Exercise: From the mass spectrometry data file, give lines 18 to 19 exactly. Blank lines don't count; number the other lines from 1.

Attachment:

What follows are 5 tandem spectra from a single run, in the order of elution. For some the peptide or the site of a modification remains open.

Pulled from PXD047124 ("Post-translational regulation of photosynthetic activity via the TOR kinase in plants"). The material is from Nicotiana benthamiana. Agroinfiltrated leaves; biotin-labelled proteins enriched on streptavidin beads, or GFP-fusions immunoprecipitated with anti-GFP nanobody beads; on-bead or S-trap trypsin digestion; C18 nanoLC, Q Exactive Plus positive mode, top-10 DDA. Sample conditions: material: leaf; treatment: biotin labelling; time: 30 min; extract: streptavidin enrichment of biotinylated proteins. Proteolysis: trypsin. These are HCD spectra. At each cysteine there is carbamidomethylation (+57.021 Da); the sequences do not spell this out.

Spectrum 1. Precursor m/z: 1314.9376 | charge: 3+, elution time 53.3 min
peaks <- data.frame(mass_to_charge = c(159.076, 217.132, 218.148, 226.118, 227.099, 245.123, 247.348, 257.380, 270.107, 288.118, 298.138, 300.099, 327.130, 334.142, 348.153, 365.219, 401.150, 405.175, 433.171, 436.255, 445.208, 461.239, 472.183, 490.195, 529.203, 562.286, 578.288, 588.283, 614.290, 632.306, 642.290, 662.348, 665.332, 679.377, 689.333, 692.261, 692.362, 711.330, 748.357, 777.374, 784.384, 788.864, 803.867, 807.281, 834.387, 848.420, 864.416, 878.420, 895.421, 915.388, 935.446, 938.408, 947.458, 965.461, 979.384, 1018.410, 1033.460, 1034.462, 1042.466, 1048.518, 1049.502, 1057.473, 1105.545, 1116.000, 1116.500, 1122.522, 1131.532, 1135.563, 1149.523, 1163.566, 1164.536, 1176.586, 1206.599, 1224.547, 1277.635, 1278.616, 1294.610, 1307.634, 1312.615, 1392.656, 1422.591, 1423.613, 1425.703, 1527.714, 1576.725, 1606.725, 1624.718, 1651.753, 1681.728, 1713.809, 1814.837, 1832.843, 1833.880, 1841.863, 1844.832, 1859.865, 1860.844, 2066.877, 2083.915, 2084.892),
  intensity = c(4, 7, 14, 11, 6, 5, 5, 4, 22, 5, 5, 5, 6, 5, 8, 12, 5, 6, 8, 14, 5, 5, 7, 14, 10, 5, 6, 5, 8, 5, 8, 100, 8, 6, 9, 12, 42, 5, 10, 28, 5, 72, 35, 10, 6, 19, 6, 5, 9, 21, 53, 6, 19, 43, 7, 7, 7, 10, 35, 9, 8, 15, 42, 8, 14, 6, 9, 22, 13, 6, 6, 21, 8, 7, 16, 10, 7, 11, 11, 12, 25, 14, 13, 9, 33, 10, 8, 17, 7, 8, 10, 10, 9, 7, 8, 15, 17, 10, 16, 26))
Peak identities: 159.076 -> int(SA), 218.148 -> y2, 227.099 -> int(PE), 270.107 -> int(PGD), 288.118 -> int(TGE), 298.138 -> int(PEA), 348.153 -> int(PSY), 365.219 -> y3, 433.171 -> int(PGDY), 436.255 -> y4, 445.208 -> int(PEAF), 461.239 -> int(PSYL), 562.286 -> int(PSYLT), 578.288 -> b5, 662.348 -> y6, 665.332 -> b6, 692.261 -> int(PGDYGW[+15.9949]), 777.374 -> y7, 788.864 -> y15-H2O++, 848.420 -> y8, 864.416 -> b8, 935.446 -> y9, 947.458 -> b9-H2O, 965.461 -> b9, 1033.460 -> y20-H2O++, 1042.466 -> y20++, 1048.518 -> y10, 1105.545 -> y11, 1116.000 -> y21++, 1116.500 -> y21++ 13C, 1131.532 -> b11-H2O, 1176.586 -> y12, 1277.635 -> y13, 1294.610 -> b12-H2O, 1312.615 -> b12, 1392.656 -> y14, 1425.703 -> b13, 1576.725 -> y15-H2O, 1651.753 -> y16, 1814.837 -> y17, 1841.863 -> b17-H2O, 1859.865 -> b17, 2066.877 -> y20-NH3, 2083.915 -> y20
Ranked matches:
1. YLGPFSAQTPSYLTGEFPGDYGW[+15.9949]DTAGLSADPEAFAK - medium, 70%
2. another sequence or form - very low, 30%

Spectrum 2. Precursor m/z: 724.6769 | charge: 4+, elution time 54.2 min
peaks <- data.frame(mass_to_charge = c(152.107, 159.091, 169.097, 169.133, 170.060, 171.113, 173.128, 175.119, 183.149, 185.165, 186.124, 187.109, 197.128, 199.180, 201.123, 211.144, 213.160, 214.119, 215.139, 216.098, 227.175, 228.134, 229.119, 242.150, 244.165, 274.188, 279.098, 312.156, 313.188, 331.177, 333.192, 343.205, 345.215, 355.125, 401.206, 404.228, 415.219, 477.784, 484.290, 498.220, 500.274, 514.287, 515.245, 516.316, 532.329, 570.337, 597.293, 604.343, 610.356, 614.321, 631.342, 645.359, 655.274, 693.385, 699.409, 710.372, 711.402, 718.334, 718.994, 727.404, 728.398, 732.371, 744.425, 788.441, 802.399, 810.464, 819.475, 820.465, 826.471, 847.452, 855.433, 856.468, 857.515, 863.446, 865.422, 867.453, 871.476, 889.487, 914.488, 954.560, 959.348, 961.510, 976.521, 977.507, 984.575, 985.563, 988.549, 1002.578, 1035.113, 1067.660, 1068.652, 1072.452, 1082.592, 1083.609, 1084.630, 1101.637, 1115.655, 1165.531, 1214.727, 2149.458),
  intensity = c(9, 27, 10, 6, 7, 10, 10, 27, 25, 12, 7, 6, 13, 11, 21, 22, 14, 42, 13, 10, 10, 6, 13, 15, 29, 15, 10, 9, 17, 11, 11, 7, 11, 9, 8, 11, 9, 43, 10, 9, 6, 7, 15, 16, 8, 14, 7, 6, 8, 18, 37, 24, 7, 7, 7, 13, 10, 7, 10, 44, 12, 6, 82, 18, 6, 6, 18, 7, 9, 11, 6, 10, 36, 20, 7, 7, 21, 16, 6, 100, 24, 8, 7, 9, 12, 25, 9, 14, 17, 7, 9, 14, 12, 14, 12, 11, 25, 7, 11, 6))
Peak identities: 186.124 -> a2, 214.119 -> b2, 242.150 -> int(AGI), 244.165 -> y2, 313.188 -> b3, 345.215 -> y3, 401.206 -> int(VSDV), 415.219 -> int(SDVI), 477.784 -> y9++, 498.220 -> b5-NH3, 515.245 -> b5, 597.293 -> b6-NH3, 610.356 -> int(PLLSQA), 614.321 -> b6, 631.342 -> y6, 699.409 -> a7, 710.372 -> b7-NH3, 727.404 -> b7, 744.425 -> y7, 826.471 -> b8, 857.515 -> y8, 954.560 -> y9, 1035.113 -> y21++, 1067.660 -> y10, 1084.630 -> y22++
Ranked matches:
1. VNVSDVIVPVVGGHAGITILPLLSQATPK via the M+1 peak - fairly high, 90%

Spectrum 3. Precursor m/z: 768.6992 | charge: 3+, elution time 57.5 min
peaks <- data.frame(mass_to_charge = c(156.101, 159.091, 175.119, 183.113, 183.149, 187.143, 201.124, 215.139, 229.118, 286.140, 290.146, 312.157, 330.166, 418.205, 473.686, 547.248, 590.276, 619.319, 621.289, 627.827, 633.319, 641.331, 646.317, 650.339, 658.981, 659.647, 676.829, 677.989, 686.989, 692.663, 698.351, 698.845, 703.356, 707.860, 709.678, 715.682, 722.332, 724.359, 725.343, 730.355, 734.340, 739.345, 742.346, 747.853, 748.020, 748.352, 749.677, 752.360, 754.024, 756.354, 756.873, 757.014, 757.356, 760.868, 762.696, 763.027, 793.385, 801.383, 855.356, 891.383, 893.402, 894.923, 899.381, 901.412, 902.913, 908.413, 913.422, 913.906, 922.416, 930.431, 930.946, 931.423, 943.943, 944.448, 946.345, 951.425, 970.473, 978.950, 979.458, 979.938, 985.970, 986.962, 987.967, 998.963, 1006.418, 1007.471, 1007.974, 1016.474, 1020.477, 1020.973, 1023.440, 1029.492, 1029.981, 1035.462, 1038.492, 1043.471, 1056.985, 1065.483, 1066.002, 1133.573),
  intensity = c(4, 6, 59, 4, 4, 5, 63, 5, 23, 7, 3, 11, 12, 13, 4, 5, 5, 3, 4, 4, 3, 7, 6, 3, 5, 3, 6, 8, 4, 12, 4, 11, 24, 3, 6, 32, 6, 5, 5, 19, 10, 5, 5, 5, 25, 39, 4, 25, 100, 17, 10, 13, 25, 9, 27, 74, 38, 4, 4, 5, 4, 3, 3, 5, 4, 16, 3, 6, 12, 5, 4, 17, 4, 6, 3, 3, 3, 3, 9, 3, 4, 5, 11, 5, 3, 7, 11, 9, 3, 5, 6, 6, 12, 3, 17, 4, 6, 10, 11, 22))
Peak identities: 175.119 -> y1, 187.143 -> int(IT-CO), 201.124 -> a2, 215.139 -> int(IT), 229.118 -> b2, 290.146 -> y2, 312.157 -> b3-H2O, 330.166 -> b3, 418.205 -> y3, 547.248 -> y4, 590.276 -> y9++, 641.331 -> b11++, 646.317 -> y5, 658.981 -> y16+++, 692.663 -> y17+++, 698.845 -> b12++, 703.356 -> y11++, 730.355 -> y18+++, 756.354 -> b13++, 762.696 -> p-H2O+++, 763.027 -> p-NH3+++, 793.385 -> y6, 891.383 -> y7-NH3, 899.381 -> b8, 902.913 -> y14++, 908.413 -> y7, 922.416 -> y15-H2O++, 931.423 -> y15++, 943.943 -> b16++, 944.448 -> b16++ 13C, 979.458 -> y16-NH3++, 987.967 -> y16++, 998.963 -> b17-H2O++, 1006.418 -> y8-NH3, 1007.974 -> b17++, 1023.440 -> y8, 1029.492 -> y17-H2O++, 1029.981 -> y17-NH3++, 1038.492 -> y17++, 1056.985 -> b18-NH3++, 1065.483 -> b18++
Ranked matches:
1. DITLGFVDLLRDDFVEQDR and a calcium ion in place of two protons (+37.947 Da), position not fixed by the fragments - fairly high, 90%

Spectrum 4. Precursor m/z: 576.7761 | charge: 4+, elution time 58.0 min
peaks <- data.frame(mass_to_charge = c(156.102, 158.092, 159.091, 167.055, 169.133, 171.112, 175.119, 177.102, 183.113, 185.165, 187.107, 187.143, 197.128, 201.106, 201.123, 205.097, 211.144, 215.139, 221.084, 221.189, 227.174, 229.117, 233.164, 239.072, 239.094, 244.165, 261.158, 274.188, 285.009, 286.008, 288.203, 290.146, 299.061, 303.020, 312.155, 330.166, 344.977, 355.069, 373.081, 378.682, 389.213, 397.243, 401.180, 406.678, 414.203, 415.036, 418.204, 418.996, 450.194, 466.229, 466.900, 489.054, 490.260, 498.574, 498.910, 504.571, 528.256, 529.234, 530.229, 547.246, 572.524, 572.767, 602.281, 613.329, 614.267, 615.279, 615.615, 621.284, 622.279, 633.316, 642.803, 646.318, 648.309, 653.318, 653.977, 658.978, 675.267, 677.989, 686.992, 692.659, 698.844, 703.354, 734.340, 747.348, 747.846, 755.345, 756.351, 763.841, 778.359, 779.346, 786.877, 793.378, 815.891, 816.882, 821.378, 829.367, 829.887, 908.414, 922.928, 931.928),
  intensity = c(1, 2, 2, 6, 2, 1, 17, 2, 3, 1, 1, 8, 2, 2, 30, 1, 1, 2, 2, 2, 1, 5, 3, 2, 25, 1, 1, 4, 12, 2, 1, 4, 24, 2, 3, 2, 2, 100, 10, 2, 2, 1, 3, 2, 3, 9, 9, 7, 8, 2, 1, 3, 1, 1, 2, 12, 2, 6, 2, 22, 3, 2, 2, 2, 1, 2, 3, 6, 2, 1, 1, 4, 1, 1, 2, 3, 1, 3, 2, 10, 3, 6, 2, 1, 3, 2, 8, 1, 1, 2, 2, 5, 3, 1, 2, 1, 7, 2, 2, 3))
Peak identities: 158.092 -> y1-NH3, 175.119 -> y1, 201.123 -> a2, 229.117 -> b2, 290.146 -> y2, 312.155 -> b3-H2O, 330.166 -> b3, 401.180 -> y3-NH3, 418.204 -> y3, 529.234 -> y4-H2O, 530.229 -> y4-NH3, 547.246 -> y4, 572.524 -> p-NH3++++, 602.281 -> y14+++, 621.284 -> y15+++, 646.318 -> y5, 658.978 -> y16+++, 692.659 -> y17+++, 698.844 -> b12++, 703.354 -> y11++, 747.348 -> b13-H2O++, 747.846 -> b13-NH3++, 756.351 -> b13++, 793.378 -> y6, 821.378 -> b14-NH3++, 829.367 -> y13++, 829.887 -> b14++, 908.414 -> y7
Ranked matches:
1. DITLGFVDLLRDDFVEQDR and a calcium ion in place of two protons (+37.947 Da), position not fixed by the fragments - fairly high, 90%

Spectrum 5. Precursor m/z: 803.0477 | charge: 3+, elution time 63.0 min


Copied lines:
  intensity = c(4, 6, 59, 4, 4, 5, 63, 5, 23, 7, 3, 11, 12, 13, 4, 5, 5, 3, 4, 4, 3, 7, 6, 3, 5, 3, 6, 8, 4, 12, 4, 11, 24, 3, 6, 32, 6, 5, 5, 19, 10, 5, 5, 5, 25, 39, 4, 25, 100, 17, 10, 13, 25, 9, 27, 74, 38, 4, 4, 5, 4, 3, 3, 5, 4, 16, 3, 6, 12, 5, 4, 17, 4, 6, 3, 3, 3, 3, 9, 3, 4, 5, 11, 5, 3, 7, 11, 9, 3, 5, 6, 6, 12, 3, 17, 4, 6, 10, 11, 22))
Peak identities: 175.119 -> y1, 187.143 -> int(IT-CO), 201.124 -> a2, 215.139 -> int(IT), 229.118 -> b2, 290.146 -> y2, 312.157 -> b3-H2O, 330.166 -> b3, 418.205 -> y3, 547.248 -> y4, 590.276 -> y9++, 641.331 -> b11++, 646.317 -> y5, 658.981 -> y16+++, 692.663 -> y17+++, 698.845 -> b12++, 703.356 -> y11++, 730.355 -> y18+++, 756.354 -> b13++, 762.696 -> p-H2O+++, 763.027 -> p-NH3+++, 793.385 -> y6, 891.383 -> y7-NH3, 899.381 -> b8, 902.913 -> y14++, 908.413 -> y7, 922.416 -> y15-H2O++, 931.423 -> y15++, 943.943 -> b16++, 944.448 -> b16++ 13C, 979.458 -> y16-NH3++, 987.967 -> y16++, 998.963 -> b17-H2O++, 1006.418 -> y8-NH3, 1007.974 -> b17++, 1023.440 -> y8, 1029.492 -> y17-H2O++, 1029.981 -> y17-NH3++, 1038.492 -> y17++, 1056.985 -> b18-NH3++, 1065.483 -> b18++